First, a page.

Suit yourselves: The Senate formalizes a dress code just days after ditching it


Sen. John Fetterman (D-Pa.) walks up Capitol Hill on Thursday. He said he would continue to wear a jacket and tie on the Senate floor, in accordance with the newly codified dressing code.

Mark Schiefelbein/AP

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Mark Schiefelbein/AP

Sen. John Fetterman (D-Pa.) walks up Capitol Hill on Thursday. He said he would continue to wear a jacket and tie on the Senate floor, in accordance with the newly codified dressing code.

Mark Schiefelbein/AP

The Senate’s decision to relax its informal dress code led to an unexpected development: a formal dress code. The Senate adopted a formal business casual dress code on Wednesday, only days after its leader had proposed to abolish it. Last week, Senate Majority leader Chuck Schumer ordered the Senate sergeant at arms to stop enforcing this unwritten rule and allow members to wear what they want. Senators vote from the doorway to the nearby cloakroom when they are dressed casually. The change was primarily made to accommodate Pennsylvania Democrat John Fetterman who wears hoodies, gym shorts and other casual clothing at work but not on the Senate Floor since he was hospitalized for depression earlier in the year. It angered many senators, especially Republicans who said that casual clothing in the Senate would be disrespectful to the institution and the constituents they represent. Many Democrats, including Senator Dick Durbin (the No. 2-ranking Senate Democrat. The world is watching us and we need to protect that sacred place at any cost. This prompted Utah Republican Mitt Mitt Romney and West Virginia Democrat Joe Manchin to introduce a Senate resolution this week that would formally establish an enforceable dress-code for the Senate floor.

According to Politico, the

(Show Our Respect To The Senate) specifies business attire for men, including “a coat, a tie, and slacks, or other long trousers”. The dress code does not mention women.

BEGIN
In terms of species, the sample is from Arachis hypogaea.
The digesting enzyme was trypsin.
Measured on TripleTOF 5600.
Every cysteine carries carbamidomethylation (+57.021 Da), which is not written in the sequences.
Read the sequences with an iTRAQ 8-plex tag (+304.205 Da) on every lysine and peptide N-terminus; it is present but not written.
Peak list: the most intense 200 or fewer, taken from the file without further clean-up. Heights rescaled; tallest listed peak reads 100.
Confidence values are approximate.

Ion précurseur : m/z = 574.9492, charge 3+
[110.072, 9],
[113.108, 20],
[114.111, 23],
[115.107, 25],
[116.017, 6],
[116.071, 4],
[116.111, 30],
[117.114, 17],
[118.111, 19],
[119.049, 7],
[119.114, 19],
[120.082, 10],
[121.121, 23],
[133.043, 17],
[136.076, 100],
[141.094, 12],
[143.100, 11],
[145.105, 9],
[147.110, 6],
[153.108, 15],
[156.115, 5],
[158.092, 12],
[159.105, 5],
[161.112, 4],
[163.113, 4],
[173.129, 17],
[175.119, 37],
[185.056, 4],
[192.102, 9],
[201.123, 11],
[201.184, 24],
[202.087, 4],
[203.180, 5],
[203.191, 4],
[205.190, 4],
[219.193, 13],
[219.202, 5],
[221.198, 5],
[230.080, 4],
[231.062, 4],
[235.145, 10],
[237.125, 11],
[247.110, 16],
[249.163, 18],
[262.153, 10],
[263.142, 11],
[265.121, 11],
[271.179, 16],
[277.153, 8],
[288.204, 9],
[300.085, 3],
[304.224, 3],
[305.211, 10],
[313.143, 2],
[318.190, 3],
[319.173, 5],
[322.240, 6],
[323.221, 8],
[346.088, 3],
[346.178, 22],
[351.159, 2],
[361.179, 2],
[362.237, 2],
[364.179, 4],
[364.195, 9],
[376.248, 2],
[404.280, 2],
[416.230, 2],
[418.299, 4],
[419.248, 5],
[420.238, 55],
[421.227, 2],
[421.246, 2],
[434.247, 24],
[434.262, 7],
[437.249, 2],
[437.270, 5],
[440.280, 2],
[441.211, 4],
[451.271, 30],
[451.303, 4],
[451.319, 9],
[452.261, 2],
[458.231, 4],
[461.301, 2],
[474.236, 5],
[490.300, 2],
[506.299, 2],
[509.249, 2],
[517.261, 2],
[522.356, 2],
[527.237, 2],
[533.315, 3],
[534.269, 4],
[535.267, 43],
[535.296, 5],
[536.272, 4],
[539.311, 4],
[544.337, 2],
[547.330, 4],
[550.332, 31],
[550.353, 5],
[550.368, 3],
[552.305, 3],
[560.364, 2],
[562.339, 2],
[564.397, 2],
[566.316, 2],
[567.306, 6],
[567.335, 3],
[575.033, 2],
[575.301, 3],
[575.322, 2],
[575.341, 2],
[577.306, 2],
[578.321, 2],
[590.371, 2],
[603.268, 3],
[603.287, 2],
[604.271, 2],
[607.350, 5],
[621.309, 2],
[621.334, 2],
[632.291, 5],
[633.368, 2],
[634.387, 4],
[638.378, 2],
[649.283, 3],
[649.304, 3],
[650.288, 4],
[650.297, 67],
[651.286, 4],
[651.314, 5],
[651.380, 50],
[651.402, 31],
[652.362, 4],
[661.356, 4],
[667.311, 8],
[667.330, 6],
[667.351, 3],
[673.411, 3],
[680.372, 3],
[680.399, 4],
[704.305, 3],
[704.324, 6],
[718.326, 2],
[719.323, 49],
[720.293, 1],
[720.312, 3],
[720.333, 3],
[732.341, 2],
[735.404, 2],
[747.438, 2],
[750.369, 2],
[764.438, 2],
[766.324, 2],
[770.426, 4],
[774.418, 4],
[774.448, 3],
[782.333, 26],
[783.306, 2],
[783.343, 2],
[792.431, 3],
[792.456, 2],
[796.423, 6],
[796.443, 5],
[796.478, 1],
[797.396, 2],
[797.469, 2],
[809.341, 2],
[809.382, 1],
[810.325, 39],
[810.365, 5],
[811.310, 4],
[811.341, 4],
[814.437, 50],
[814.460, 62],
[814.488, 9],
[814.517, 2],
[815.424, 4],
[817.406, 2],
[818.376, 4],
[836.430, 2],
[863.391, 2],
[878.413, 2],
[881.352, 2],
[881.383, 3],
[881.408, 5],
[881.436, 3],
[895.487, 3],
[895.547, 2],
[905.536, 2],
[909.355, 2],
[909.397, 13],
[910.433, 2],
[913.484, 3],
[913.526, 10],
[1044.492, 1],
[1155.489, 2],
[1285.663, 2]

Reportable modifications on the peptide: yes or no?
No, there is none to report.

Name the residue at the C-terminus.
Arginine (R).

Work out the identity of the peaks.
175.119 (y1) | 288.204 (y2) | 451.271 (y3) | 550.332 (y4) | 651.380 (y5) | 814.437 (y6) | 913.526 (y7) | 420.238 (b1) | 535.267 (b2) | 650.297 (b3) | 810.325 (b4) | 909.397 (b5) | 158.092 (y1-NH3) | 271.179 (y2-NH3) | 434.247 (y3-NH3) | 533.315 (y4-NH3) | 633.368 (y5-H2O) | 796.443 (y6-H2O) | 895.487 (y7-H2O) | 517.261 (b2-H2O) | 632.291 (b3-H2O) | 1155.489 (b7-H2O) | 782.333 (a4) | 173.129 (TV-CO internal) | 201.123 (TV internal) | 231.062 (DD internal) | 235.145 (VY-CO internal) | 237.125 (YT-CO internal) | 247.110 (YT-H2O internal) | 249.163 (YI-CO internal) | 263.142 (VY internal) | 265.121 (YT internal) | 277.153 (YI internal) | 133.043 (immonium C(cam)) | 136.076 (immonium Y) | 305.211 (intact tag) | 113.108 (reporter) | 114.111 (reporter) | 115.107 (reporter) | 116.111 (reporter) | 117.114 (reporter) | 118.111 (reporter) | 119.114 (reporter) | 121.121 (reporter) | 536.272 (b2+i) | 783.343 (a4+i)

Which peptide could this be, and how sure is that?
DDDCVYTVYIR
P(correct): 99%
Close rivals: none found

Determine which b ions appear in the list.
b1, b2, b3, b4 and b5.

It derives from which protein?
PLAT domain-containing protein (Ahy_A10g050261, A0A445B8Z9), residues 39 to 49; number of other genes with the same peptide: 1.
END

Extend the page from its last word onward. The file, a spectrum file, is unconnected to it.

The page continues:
Manchin stated on the Senate floor, that senators have assumed for 234 year, there are some “basic rules of decorum and conduct, civility as well as dress code.” Last week they found out that there was no dress code. “We wrote this simple, two-page Resolution that will put this all to rest once and for all by codifying this long-standing practice as a Senate Rule,” he said. Before the vote Schumer expressed support for the resolution, and thanked lawmakers including Fetterman for their cooperation to reach an agreement. “Though we have never had an official code of dress, the events in the last week made us feel that formalizing it is the best way forward,” Schumer stated.

Fetterman promises to comply (and provides a meme).

Manchin praised Fetterman’s support and described the resolution as an effort by a team. He stated that they had “many discussions” about the matter.

Fetterman, who presided over Senate in a short-sleeved tee last week, said on Wednesday he’d wear a suit on the floor and vote from the door wearing casual clothing. He has poked fun at the dress-code discourse on X, formerly known as Twitter, and even dropped custom merchandise (tees, hoodies and of course, shirts) to respond to the criticism. He repeatedly urged his colleagues to focus their energies on more important matters, such as the impending shutdown of the government or the corruption allegations against Democratic Senator Bob Menendez. “The silly dress code issue was discussed,” Insider reported. We have other issues that we can address right now. “

After a resolution was passed, Fetterman issued a statement and a tweet with no words. Just a picture of Kevin James in flannel, smiling, with his hands inside his jeans pockets. This meme has been circulating on the internet for the past few days. A government shutdown is imminent

The debate over the dress code played out in Capitol Hill days before the deadline of Sept. 30, which was set to avoid a shutdown. Critics say it was a distraction and that they have used their energy to pass a crucial spending bill rather than codify business casual.

Romney acknowledged this in his remarks to the Senate after the resolution was passed. “This isn’t the biggest thing that’s going on in Washington right now,” he said, chuckling. It’s not SHORTS Actone of the biggest things happening in Washington right now. “

Still he said, a rare victory for bipartisanship shouldn’t go unnoticed:

It is another example of Republicans working with Democrats to solve a problem that may not seem big, but makes a huge difference to many people.